Commonly Asked Questions in PT
- Do I need a doctor’s referral before I start?
No! In Massachusetts we have this handy thing called “direct access” which means at the first sign of pain or injury you can call your favorite PT (at Clash obviously 😆) and make an appointment. This is a good thing because PTs are the human movement and pain experts. Your PCP is not an expert, but more of a liaison directing you to the next person who is. Oftentimes when you see them first your treatment gets delayed because you end up seeing a specialist first, and it can take months to get an appointment, then possibly getting imaging or injections before PT is even mentioned. This causes your bottom line to increase with deductibles and copays. It also lengthens your timeline for recovery by months.
- Should I get imaging first so we know what’s going on?
No! It is well researched that for things like arthritis, meniscus tears, rotator cuff tears, and disc herniations that the sooner PT interventions are started the better the outcome. Also, people who have surgery for these conditions have the same long term functional outcomes as those who forgo surgery for a conservative approach. Now, there are always exceptions, for instance if you have a suspected Achilles tendon rupture, you have lost function of a limb or limbs, or if there is a suspected fracture you should definitely seek out imaging. But, if you just have pain w/ motion and certain functional activities it is likely that you don’t need to expose yourself to the radiation because seeking out PT will help you to restore painfree function and even optimize function for better performance.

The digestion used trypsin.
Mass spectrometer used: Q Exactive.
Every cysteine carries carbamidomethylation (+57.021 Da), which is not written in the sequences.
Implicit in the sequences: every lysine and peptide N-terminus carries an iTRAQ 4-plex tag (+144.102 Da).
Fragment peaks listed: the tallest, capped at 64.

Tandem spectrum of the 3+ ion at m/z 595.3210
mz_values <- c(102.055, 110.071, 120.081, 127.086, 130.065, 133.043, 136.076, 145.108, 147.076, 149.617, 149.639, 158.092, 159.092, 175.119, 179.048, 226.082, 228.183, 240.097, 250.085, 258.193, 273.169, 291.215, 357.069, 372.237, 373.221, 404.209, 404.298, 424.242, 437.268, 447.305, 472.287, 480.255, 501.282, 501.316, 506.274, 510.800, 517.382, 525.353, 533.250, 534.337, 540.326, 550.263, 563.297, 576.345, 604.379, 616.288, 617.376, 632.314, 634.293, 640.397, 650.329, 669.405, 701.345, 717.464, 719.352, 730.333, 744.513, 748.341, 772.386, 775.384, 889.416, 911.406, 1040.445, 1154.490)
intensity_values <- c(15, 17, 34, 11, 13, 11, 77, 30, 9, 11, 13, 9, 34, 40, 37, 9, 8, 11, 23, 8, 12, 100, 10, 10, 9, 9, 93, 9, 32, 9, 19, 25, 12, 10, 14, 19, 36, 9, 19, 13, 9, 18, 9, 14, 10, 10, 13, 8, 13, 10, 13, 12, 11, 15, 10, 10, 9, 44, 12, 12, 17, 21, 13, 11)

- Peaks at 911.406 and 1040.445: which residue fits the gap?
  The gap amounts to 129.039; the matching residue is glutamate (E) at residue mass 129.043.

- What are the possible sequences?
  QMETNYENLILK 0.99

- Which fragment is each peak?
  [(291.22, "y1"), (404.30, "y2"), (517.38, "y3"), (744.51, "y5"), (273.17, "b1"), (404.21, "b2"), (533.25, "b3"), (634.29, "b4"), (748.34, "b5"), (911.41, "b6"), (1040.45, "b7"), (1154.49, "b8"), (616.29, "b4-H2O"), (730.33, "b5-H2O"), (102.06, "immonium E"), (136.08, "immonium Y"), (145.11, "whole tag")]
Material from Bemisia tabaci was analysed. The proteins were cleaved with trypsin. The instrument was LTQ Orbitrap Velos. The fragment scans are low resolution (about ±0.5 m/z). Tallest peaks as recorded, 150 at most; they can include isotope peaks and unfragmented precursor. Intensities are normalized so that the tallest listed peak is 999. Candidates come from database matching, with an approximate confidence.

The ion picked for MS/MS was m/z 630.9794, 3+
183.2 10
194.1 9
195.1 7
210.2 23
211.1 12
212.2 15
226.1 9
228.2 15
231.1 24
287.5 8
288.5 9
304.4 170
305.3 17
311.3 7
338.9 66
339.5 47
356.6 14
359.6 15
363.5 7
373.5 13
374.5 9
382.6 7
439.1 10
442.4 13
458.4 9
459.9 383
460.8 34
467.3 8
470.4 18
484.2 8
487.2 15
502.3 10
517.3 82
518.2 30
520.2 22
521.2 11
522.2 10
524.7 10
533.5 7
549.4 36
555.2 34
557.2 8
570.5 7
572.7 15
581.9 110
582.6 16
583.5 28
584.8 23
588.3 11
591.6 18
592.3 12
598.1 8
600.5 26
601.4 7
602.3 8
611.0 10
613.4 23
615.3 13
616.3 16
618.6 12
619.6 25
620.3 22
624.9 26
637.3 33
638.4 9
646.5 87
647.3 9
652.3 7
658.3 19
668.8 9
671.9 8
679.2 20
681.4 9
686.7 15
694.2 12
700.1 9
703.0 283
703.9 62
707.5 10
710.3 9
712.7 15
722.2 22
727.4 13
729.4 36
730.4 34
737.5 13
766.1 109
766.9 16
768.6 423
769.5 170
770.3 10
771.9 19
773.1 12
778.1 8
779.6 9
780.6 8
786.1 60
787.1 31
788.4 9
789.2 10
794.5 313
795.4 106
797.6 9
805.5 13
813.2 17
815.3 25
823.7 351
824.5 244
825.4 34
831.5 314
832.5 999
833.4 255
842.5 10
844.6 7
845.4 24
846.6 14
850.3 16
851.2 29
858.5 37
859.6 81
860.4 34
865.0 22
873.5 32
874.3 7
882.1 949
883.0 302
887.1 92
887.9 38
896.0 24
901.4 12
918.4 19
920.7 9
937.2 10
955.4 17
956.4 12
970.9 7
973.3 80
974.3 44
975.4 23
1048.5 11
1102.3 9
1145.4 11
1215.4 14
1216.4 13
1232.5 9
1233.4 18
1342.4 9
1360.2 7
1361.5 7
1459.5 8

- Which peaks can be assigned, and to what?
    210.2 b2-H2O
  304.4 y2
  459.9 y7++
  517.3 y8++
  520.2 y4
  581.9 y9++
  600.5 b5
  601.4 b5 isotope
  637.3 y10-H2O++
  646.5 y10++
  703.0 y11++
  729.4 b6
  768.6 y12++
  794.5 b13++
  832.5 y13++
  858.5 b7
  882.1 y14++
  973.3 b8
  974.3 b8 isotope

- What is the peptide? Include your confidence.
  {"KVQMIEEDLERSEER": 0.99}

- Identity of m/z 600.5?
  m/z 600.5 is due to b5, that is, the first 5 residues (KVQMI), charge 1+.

- If I have a tear do I need surgery?
Again, no! Now, this always is an “it depends” situation, but that being said, most people do just as well with conservative treatment for things like partial tears of the labrum (hip or shoulder), partial rotator cuff tears, meniscus tears, ligament tears, and there is even emerging research suggesting that conservative management of ACL tears can lead to the same outcomes. Why would you expose yourself to an invasive procedure that opens you up to infection, blood clots, scar tissue, and other risks if you can get the same result without it? PT for the win again!
- Is it safe for my knees to move past my toes?
Heck ya! (We know you’re sick of being told No after those first 3 questions 😅). This is actually super healthy for your knees because the compression helps to feed your cartilage with essential nutrients and moving through full range of motion helps the joint fluid stay fluid versus getting thick and viscous due to poor motion. Now, if you have pain with this or you lack the strength and range of motion then you shouldn’t do it. However, you should work on your deficits in order to improve your capacity for this position as it is an important developmental human movement, which will ensure healthy joints and independent, high quality life.
- Can I run after a joint replacement?